Site Characterization for CO2 Geologic Storage and Vice Versa - The Frio Brine Pilot as a Case Study
Skip to main content
eScholarship
Open Access Publications from the University of California

Site Characterization for CO2 Geologic Storage and Vice Versa - The Frio Brine Pilot as a Case Study

  • Author(s): Doughty, Christine
  • et al.
Abstract

Careful site characterization is critical for successful geologic sequestration of CO2, especially for sequestration in brine-bearing formations that have not been previously used for other purposes. Traditional site characterization techniques such as geophysical imaging, well logging, core analyses, interference well testing, and tracer testing are all valuable. However, the injection and monitoring of CO2 itself provides a wealth of additional information. Rather than considering a rigid chronology in which CO2 sequestration occurs only after site characterization is complete, we recommend that CO2 injection and monitoring be an integral part of the site-characterization process. The advantages of this approach are numerous. The obvious benefit of CO2 injection is to provide information on multi-phase flow properties, which cannot be obtained from traditional sitecharacterization techniques that examine single-phase conditions. Additionally, the low density and viscosity of CO2 compared to brine causes the two components to flow through the subsurface differently, potentially revealing distinct features of the geology. Finally, to understand sequestered CO2 behavior in the subsurface, there is no substitute for studying the movement of CO2 directly. Making CO2 injection part of site characterization has practical benefits as well. The infrastructure for surface handling of CO2 (compression, heating, local storage) can be developed, the CO2 injection process can be debugged, and monitoring techniques can be field-tested. Prior to actual sequestration, small amounts of CO2 may be trucked in. Later, monitoring accompanying the actual sequestration operations may be used to continually refine and improve understanding of CO2 behavior in the subsurface.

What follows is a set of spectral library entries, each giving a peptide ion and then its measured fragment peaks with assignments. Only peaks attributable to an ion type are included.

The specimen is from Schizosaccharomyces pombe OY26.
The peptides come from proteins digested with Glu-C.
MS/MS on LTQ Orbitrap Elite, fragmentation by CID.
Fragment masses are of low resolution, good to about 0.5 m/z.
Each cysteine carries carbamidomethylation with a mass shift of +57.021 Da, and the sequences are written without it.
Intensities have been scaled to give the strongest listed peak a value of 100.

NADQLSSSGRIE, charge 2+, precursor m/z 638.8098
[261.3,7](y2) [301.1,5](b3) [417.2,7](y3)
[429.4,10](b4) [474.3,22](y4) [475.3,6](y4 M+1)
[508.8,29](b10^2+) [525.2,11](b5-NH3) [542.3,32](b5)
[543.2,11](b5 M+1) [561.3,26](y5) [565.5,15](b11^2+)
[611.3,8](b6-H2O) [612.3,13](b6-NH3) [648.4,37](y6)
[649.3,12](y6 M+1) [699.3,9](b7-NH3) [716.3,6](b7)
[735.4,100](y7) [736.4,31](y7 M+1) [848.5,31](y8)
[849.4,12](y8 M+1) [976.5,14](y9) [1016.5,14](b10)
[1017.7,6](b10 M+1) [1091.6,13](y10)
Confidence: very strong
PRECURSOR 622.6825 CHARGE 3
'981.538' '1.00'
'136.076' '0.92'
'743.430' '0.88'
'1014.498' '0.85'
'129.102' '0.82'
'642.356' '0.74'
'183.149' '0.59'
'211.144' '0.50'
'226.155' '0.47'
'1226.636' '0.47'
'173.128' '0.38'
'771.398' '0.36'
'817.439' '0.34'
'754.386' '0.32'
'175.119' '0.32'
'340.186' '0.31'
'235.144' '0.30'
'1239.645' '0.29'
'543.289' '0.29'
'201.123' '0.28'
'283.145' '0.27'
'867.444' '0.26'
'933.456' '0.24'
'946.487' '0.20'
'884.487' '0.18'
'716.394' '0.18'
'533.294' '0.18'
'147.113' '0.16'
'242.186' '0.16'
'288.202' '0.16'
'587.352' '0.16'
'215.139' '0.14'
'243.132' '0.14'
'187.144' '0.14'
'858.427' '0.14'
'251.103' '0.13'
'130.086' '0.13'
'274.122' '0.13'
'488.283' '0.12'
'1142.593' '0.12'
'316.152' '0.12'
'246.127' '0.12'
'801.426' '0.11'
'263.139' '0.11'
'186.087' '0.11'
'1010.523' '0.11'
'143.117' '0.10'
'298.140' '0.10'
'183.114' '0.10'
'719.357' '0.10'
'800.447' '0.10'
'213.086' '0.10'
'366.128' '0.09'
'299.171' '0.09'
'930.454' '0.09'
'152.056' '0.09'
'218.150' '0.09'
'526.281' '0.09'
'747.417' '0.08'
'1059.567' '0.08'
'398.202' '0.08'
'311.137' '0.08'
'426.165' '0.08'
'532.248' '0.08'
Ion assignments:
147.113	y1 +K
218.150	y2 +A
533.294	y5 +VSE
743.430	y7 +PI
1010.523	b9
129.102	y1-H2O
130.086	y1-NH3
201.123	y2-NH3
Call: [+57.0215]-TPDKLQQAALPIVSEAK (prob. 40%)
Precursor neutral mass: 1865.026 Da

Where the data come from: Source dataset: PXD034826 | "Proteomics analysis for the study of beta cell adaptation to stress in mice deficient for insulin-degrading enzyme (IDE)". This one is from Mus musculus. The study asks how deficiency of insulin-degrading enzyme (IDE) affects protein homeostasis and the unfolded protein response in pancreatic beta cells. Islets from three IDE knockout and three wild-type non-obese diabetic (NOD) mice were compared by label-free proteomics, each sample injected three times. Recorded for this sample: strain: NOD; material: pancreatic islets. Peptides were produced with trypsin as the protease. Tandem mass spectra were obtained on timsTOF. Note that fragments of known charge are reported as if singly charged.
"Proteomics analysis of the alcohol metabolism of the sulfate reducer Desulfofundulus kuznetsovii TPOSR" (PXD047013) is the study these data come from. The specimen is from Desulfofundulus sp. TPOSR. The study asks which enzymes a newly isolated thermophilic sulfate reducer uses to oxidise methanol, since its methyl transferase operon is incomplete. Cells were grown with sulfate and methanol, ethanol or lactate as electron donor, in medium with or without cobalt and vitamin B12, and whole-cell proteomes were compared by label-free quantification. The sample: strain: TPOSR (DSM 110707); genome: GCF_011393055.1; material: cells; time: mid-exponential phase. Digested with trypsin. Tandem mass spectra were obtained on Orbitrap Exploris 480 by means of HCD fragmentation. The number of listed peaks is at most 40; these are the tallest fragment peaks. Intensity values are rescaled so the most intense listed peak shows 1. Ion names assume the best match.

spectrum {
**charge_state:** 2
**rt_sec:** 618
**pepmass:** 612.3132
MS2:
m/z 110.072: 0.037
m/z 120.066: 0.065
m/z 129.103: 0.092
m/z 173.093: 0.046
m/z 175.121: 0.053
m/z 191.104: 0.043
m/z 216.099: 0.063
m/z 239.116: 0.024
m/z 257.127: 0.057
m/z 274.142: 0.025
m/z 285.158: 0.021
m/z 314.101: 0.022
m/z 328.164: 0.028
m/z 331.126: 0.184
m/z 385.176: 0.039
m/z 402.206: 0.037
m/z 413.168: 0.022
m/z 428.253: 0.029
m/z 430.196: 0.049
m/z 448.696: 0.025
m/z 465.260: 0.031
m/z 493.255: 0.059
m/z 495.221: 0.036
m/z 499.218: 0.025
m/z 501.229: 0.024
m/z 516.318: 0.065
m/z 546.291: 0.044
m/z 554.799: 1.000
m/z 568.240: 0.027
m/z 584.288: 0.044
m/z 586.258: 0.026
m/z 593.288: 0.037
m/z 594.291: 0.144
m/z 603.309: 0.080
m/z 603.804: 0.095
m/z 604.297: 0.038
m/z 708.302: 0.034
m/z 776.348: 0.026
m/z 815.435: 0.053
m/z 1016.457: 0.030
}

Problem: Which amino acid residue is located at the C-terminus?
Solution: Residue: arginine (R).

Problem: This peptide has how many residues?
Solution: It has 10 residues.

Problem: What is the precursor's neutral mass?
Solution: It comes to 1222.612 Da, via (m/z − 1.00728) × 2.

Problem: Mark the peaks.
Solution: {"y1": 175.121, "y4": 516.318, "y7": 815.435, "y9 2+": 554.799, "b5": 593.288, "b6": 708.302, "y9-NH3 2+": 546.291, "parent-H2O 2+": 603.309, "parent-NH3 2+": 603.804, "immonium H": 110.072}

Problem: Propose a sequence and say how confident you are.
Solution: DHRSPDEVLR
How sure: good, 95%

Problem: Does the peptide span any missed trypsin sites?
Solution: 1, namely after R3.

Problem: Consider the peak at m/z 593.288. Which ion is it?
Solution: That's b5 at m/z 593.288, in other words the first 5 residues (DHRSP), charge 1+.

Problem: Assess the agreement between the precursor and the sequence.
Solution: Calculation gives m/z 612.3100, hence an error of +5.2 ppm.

Main Content
Current View